2010 Dodge Grand Caravan

Change Year or Vehicle
$3,772–$13,788 USED Shop local deals
SAVE
Key Specs
Our Take
Road Test
Photos
Reviews
Safety & Recalls
Warranty & CPO
Compare
Back to top

Key Specs

of the 2010 Dodge Grand Caravan. Base trim shown.

Our Take

From the Cars.com Vehicle Test Team

The Good

  • Comfortable ride
  • Plenty-strong V-6 (3.8-liter)
  • Natural brake-pedal feel
  • Cargo versatility with Stow 'n Go seats

The Bad

  • Noisy suspension on rough roads
  • Small Stow 'n Go seats (second row)
  • Cramped driving position for tall drivers

Notable Features of the 2010 Dodge Grand Caravan

  • Standard electronic stability system
  • Standard three-zone manual climate control
  • Available Swivel 'n Go seating
  • Available power-folding third row
  • Available Sirius Backseat TV
  • Available blind spot and rear cross-path warning systems

2010 Dodge Grand Caravan Road Test

David Thomas

A surprising thing happened after Ford and GM left the minivan market: People kept buying vans. The uber-utility vehicle for families remains the minivan, and the Dodge Grand Caravan and related Chrysler Town & Country are among the best-sellers on the market.

But what makes them so attractive to buyers? Can't be the looks; they're as ordinary as can be. Is it the performance?

Are you kidding?

No, it's all about the space.

Utility
The best thing about living with a minivan is the amount of room you get. Not only are the seats comfortable, but the cargo area swallowed a full-size Phil & Teds stroller and still had room for another — with all three rows in place.

While sliding doors are a given, not all minivans have Chrysler's Stow 'n Go system, which is standard in the Grand Caravan. It's the only minivan with the feature, which allows the second-row seats to fold into the floor in a nifty, nearly magical disappearing act.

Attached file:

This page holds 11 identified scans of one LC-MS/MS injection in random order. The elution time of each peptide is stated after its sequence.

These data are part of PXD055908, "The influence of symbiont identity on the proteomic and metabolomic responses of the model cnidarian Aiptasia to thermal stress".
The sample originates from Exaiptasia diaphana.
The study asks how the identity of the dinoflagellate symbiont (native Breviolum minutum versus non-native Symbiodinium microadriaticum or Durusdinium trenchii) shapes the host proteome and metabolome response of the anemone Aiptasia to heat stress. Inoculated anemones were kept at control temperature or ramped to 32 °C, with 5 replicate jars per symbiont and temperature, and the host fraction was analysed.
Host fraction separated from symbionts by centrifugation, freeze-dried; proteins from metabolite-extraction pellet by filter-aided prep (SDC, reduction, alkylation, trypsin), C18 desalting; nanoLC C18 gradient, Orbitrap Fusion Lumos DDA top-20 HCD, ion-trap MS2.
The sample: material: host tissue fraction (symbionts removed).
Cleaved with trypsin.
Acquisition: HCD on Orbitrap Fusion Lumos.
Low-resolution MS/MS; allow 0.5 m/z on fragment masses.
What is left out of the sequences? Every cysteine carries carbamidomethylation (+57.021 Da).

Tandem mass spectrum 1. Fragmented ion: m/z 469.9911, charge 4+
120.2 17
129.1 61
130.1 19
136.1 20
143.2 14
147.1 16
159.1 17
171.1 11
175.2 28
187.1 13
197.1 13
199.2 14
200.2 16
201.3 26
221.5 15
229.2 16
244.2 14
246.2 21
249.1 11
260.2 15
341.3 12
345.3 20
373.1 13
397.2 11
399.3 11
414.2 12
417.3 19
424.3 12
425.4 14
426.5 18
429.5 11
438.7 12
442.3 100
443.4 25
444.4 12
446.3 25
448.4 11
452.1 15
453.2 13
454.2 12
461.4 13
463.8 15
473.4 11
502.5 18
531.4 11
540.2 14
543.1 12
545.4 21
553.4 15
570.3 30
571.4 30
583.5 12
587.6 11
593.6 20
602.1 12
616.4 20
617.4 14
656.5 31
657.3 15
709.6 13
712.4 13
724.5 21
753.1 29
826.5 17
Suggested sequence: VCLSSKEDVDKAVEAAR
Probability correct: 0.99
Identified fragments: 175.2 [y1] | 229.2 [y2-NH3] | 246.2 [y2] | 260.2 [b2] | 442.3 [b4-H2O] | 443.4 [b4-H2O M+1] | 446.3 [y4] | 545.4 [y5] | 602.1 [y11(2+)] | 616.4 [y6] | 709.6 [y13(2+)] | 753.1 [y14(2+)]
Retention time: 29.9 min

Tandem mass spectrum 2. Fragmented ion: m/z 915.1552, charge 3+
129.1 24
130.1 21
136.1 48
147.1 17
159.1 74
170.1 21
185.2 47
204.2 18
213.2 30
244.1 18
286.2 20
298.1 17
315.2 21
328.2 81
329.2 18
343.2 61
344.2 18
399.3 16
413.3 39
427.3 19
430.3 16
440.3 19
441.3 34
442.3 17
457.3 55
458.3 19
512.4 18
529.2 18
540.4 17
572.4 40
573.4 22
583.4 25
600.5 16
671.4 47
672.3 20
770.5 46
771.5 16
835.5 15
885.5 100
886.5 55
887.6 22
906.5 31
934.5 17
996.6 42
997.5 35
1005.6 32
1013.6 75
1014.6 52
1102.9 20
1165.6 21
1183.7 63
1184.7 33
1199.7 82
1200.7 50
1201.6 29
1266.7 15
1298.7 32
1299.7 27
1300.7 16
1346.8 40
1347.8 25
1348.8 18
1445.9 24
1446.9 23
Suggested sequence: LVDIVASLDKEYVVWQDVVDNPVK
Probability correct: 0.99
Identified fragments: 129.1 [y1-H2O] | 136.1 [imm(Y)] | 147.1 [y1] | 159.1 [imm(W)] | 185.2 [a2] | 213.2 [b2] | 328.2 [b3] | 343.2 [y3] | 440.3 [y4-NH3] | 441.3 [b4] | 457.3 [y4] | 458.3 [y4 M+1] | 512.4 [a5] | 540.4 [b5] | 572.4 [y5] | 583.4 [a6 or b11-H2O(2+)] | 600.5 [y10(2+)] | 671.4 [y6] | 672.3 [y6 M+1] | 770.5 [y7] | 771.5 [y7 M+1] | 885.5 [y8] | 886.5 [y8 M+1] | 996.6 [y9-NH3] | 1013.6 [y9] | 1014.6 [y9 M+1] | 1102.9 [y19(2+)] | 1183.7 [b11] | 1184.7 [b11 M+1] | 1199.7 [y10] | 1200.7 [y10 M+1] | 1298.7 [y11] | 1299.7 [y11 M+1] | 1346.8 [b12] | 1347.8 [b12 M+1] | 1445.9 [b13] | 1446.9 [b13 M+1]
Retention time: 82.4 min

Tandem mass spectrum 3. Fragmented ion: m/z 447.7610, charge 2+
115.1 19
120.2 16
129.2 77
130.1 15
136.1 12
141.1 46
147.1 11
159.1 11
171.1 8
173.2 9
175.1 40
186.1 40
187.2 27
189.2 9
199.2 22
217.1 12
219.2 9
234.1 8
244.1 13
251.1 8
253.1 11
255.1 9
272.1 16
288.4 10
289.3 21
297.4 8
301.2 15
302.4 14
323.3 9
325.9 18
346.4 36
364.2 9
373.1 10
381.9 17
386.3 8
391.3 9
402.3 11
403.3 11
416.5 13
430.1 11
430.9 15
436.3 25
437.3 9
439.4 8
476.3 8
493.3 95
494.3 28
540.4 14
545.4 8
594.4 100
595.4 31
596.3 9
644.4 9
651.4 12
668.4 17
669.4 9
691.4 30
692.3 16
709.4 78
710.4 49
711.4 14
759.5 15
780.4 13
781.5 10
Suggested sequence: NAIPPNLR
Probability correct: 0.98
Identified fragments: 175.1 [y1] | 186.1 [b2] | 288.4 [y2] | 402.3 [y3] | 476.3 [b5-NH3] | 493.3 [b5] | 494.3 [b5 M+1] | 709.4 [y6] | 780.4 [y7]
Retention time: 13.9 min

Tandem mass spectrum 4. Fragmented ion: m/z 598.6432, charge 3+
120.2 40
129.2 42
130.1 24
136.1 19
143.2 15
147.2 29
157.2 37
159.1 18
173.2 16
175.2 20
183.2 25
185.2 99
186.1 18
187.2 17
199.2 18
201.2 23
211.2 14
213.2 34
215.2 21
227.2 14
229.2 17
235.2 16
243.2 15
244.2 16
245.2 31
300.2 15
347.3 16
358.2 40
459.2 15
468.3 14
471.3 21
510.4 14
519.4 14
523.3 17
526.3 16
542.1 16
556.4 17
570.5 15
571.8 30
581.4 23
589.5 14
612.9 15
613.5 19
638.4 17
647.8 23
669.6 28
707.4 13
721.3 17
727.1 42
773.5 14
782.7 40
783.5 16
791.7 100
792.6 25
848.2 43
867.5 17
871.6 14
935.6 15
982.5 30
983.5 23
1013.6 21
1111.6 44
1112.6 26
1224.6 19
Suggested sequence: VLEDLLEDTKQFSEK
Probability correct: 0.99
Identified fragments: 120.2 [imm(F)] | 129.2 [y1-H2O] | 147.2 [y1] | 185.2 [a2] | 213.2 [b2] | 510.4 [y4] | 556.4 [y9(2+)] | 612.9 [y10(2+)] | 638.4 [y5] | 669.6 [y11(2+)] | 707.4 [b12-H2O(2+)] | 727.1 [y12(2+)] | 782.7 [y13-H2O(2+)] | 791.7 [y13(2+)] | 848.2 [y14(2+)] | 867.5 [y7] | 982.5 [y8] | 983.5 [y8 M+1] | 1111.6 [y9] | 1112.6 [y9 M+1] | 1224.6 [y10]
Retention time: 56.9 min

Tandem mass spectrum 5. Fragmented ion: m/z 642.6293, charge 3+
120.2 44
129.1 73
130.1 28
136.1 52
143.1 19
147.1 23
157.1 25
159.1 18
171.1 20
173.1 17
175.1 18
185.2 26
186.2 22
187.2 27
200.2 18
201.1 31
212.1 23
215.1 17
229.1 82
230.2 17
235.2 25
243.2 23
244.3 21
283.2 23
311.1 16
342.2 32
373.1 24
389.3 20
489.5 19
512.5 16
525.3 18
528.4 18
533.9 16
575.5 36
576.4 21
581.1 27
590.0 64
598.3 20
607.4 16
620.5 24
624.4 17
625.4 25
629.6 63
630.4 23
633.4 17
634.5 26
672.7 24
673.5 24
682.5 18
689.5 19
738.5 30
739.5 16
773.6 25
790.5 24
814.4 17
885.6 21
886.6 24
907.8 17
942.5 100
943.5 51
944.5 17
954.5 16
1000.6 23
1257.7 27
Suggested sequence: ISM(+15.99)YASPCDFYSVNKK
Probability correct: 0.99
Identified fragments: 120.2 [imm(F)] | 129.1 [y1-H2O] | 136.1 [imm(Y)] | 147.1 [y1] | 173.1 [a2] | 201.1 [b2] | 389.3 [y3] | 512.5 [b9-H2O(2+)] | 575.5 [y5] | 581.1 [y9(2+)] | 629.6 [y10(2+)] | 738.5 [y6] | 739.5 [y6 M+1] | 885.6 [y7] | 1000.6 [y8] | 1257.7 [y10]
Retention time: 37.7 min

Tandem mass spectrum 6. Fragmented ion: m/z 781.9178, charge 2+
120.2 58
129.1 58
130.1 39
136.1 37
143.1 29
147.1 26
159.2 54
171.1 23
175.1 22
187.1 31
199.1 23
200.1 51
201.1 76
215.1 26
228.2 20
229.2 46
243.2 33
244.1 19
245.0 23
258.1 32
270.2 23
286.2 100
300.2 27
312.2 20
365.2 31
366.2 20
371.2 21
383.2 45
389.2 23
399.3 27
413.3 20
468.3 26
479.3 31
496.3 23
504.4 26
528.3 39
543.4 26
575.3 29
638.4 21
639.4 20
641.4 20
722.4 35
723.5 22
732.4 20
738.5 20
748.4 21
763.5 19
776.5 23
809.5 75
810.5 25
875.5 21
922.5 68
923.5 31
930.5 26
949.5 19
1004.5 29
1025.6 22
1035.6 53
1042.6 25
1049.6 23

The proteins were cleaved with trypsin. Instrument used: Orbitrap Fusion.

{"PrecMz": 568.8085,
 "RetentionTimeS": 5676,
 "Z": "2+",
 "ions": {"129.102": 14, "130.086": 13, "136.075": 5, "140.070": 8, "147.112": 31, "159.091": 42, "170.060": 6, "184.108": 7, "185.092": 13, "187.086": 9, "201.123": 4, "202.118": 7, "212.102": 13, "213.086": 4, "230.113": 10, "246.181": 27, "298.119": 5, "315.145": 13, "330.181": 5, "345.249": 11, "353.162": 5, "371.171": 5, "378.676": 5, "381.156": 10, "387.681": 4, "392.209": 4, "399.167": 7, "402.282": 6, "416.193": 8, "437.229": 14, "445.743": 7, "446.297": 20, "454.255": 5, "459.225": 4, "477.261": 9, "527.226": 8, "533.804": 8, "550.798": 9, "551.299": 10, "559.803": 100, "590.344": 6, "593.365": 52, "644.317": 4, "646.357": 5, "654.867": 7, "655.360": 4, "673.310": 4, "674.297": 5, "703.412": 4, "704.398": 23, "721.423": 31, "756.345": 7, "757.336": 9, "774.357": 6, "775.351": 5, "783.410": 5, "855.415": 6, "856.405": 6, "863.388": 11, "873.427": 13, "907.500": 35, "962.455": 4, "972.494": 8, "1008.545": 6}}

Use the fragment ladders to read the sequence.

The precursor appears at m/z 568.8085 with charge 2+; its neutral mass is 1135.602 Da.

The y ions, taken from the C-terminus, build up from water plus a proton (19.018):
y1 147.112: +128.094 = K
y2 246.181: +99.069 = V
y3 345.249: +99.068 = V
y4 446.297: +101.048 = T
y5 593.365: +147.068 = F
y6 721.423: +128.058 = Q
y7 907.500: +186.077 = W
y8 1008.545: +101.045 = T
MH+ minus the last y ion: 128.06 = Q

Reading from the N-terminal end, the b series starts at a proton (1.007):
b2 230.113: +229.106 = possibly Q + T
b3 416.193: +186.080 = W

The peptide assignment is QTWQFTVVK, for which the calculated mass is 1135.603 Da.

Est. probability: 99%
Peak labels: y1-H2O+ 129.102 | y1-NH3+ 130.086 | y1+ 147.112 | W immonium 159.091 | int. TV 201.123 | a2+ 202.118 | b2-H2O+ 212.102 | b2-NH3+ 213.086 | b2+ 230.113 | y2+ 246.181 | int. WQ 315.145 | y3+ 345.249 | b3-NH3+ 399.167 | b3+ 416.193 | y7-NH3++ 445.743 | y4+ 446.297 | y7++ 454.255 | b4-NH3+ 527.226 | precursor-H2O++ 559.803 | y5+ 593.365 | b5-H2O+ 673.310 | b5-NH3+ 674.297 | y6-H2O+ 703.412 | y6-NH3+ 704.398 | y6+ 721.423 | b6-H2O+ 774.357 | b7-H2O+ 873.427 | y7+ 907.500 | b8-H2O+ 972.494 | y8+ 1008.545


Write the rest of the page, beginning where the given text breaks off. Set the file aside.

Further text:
But what exactly does Stow 'n Go provide? Yes, it gives you a truly flat cargo floor by folding the second row into the floor; it basically transforms the minivan into a cargo van. But how often would a family use this configuration? Not very often. As I say in my video tour of the Grand Caravan, you'll use it when you take your kid to college.

With two little ones still needing strollers and diapers, it will be many years before I'm likely to need it.

The standard second-row Stow 'n Go seats ar...

A surprising thing happened after Ford and GM left the minivan market: People kept buying vans. The uber-utility vehicle for families remains the minivan, and the Dodge Grand Caravan and related Chrysler Town & Country are among the best-sellers on the market.

But what makes them so attractive to buyers? Can't be the looks; they're as ordinary as can be. Is it the performance?

Are you kidding?

No, it's all about the space.

Utility
The best thing about living with a minivan is the amount of room you get. Not only are the seats comfortable, but the cargo area swallowed a full-size Phil & Teds stroller and still had room for another — with all three rows in place.